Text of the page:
After lying dormant for over half a year, the world’s second largest iceberg has finally sprung to life—and it narrowly avoided a collision that could have resulted in an even larger iceberg.
Iceberg A-74 calved from Antarctica’s Brunt Ice Shelf in late February, but it didn’t do much in the subsequent months, preferring to loiter around its birthplace in the Weddell Sea. At 490 square miles (1,270 square kilometers), it’s currently the second largest free-floating iceberg in existence.
The largest iceberg, A-76, broke off the Ronne Ice Shelf in May and is currently 1,668 square miles (4,320 square kilometers). Neither of these ‘bergs are to be confused with A68a, which held the title of biggest iceberg until its disintegration early this year.
But the situation has changed for A-74, as ocean currents and strong winds have compelled the iceberg to broaden its horizons and leave the nest. Radar images taken by the Copernicus Sentinel-1 satellite mission from August 9 to 18 show A-74 moving south and rotating counterclockwise, as the European Space Agency explains in a statement.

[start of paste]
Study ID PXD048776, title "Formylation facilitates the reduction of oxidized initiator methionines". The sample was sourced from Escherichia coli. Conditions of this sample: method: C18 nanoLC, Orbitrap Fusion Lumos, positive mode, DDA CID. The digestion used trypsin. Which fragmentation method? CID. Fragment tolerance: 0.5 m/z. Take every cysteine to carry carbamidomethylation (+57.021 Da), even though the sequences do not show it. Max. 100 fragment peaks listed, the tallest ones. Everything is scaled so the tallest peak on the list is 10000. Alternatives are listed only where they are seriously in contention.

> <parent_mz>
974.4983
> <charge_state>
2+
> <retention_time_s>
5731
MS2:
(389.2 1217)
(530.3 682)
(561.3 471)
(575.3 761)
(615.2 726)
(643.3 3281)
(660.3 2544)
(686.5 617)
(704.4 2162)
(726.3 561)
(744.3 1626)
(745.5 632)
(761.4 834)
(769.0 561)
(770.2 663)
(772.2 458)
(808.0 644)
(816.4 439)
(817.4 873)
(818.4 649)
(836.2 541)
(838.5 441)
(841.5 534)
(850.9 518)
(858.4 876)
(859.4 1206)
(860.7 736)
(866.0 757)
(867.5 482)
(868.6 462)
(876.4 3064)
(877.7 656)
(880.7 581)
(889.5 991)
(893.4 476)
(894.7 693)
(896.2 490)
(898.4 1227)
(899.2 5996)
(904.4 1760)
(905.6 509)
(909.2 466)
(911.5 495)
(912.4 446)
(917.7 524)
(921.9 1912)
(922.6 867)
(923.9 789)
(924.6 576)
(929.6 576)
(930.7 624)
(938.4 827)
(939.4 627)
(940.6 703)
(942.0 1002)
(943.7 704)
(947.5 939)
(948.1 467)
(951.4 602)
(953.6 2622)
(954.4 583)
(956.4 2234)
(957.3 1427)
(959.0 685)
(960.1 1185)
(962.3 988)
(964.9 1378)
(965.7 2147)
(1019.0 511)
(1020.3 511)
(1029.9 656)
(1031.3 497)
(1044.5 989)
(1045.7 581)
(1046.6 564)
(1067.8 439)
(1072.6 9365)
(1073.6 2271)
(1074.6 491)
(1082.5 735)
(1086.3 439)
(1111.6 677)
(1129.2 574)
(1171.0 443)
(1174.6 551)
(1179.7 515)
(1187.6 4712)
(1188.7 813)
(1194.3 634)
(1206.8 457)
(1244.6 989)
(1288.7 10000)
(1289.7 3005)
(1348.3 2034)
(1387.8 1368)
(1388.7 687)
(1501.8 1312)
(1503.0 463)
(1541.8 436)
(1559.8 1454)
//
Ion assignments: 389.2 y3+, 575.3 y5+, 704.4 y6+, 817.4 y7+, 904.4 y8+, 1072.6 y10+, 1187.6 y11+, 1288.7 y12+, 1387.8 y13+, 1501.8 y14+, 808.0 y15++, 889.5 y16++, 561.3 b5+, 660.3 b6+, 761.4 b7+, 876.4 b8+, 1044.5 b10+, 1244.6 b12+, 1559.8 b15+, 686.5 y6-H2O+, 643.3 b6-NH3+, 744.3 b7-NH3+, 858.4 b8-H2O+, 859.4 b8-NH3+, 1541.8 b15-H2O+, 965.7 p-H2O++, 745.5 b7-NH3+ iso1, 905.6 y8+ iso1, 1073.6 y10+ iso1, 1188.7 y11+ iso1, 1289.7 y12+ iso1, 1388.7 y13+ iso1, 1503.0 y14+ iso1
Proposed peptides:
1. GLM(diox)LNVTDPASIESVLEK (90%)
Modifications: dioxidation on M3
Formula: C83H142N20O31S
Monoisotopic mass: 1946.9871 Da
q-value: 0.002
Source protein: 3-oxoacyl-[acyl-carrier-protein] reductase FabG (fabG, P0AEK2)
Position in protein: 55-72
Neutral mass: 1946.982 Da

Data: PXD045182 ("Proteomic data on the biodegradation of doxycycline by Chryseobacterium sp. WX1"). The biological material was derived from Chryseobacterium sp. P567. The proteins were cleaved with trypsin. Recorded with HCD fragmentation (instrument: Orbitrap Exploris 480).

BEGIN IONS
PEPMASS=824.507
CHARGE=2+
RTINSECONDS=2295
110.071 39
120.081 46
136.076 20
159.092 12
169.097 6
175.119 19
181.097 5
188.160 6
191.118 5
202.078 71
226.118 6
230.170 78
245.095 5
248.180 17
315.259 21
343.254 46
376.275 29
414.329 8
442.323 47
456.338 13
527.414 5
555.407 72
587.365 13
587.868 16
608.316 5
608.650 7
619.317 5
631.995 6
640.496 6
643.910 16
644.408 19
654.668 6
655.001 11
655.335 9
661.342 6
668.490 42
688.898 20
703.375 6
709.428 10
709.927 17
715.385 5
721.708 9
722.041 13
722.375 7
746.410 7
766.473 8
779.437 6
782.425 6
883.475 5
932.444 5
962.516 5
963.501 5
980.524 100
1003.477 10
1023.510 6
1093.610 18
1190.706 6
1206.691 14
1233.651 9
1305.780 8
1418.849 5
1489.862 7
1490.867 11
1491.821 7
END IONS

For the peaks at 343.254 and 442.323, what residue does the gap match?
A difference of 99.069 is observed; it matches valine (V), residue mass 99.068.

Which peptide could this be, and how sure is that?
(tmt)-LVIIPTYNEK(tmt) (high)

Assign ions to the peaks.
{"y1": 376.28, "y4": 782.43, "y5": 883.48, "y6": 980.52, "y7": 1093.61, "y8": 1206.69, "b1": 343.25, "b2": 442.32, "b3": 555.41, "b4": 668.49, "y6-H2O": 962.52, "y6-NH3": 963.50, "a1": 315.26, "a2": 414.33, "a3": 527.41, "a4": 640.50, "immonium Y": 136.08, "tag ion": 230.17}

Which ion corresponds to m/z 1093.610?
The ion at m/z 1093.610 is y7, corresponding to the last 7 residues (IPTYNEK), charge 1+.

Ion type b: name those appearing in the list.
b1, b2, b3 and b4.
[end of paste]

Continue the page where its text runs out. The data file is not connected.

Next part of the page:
As it was moving, however, A-74 nearly smashed into the Brunt Ice Shelf. And in fact, it lightly grazed and impacted the ice shelf from which it formed. The ice shelf is only 492 feet (150 meters) thick, and it features several prominent cracks, or rifts, including Chasm 1 (the long crack that runs vertically from the southernmost point of the ice shelf) and the Halloween crack (a newer crack that appears just above Chasm 1 in the images).
“The nose-shaped piece of the ice shelf, which is even larger than A-74 remains connected to the Brunt Ice Shelf, but barely,” Mark Drinkwater, a researcher from the ESA’s Mission Science Division, explained in the statement. “If the berg had collided more violently with this piece, it could have accelerated the fracture of the remaining ice bridge, causing it to break away.”
It’s possible that a stronger collision could’ve jostled the Brunt Ice Shelf, causing another gigantic iceberg to form. Such an iceberg would have measured 656 square miles (1,700 square kilometers) in size, according to the ESA. A “minor impact” was reported, and the “prospective berg remains tenuously attached in the vicinity of McDonald Ice Rumples, where the ice shelf is locally grounded on the seabed,” writes ESA.
As an aside, the annotated map provided by the ESA shows the location of the Halley VI research station. Given the precarious state of the ice shelf, the modular station, which rests on skis, was moved 12 miles (20 km) from Chasm 1.